Campus Connections mentoring program nominated for scholarship

Ceci Taylor

Local youth, undergraduate students, graduate students and families alike have all benefited from Colorado State University’s popular Campus Connections Therapeutic Youth Mentoring program, and now all of that hard work is starting to pay off. 

CSU’s Campus Connections program has been nominated to receive the Peter Magrath Community Engagement Scholarship Award. It has already been awarded the Kellogg Foundation Community Engagement Scholarship and will compete with three other universities to win the Community Engagement Award in November. 


Photos courtesy of SOURCE

“To have the program be recognized nationally is really such an honor,” said Toni Zimmerman, a co-developer of the program. “We really feel like the award belongs to all of us. There have been so many community partners that have been deeply involved in this program where we partner in very significant ways.” 

Zimmerman, who is also a faculty member in the department of human development and family studies, said the Campus Connections program started 10 years ago when the magistrate of juvenile justice called some people together from the Fort Collins community to ask for creative ways to work with young people in the justice system. 

“At that time, the recession had hit and there wasn’t a lot of programming,” Zimmerman said. “So my colleague, Shelley Haddock, and I wrote a grant back then to develop a three-credit service-learning course called Campus Connections. Our vision was (that) undergraduate students, within the context of a course, could provide mentorship to vulnerable youth. We thought bringing the youth onto campus to join the class would allow the mentors to have a lot of support and supervision for the best outcome.”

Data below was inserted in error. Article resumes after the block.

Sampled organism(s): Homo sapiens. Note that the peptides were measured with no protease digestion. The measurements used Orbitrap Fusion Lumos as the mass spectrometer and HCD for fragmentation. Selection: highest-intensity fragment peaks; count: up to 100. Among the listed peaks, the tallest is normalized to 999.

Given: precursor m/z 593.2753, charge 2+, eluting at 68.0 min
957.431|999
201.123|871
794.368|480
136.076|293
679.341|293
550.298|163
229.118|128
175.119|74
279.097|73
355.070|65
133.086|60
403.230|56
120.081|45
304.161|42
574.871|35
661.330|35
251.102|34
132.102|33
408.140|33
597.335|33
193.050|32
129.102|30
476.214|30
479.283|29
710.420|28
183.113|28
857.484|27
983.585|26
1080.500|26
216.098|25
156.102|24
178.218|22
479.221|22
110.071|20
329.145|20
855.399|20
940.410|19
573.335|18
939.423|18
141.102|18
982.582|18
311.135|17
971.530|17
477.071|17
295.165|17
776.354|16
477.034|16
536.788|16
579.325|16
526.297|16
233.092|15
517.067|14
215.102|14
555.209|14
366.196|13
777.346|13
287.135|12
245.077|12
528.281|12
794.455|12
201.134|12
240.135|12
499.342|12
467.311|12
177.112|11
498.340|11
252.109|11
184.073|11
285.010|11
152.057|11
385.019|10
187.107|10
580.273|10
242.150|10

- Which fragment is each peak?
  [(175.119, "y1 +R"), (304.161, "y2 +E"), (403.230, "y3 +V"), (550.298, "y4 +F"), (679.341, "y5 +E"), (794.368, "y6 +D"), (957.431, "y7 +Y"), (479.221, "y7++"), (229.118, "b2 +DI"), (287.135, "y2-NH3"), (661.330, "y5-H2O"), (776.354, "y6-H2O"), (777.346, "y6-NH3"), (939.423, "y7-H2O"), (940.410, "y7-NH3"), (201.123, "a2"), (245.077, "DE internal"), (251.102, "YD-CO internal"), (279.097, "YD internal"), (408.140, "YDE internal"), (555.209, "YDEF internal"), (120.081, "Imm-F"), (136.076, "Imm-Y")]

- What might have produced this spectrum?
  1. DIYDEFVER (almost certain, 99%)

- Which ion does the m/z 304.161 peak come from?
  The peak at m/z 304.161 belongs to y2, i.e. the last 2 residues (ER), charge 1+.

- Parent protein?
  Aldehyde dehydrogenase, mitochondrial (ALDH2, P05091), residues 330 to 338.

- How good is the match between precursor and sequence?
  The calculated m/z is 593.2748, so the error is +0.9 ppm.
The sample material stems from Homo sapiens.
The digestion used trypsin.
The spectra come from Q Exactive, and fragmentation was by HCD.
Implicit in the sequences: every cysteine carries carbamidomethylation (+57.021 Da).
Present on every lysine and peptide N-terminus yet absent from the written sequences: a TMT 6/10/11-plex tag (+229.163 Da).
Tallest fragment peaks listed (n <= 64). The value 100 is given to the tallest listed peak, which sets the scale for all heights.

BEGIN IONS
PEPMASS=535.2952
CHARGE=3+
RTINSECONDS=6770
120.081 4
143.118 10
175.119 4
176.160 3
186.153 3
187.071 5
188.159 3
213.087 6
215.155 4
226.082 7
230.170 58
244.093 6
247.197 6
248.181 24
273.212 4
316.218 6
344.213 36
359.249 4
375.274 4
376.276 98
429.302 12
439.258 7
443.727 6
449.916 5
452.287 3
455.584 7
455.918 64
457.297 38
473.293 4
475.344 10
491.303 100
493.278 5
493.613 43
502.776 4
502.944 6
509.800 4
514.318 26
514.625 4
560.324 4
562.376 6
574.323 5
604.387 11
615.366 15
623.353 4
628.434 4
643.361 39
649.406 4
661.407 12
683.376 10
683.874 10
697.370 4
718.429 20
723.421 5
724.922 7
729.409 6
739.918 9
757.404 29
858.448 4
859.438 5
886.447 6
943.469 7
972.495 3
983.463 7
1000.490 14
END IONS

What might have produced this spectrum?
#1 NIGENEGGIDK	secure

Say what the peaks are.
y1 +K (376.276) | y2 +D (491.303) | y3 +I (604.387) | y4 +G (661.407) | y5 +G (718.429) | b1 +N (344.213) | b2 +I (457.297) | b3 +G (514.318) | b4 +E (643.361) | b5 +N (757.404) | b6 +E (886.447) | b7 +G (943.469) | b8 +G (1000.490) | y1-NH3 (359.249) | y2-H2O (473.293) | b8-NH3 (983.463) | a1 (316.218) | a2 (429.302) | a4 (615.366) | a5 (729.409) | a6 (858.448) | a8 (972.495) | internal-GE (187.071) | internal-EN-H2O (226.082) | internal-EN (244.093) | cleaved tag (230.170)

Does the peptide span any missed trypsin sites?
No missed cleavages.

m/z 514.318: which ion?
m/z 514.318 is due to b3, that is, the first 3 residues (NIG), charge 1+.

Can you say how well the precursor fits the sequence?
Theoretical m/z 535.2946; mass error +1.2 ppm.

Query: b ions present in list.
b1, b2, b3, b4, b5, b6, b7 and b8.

Photos courtesy of SOURCE

Zimmerman said the program started out for helping youth in the justice system but as it grew other community systems, such as the department of human services and school counselors, started referring to Campus Connections as well. 

“It’s nice because the schools and the families themselves often identify youth who could use that extra help early on, so we sort of work as a prevention, as well as an intervention program,” Zimmerman said. 

Zimmerman said that receiving the award and being nominated for another is extra special because of the ways Campus Connections has benefited so many people, not just the youth. 

“We have research that shows really good outcomes for students that sign up for this course,” Zimmerman said. “As part of that … four hours every week on campus in a structured environment, … (mentors and mentees) eat dinner together, they go on a walk and talk across campus together, they do homework, they do fun, pro-social activities. The program is so popular that there are four different sections to accommodate everyone.”

It’s nice because the schools and the families themselves often identify youth who could use that extra help early on, so we sort of work as a prevention, as well as an intervention program,-Toni Zimmerman, Campus Connections co-developer

Shelley Haddock, another co-developer of the program, said that participants go to school more often, have reduced truancy, substance abuse and delinquency and have improved their psychological well-being. Haddock also said student mentors have a 127% higher chance of graduating and 63% lower odds of dropping out. 

“It’s an enormous honor to win this award,” Haddock said.  “We are very passionate about engaged scholarship, which basically leverages the resources of the university and creates intensive partnerships with community partners to solve community problems.” 

Zimmerman said that Campus Connections has also spread to other universities and is now being offered at the University of Northern Colorado in Greeley, the University of Colorado in Colorado Springs and even the University of Auckland in New Zealand.


“The other sites are having great success,” Zimmerman said. “That’s so exciting for us because that means more youth and families and more university students and communities are benefiting from this program.”

Zimmerman also said that she encourages anyone who is interested in Campus Connections to get in contact with them by visiting their website. 

“I just would say we need you to make a difference,” Zimmerman said. 

Ceci Taylor can be reached at or on Twitter @cecelia_twt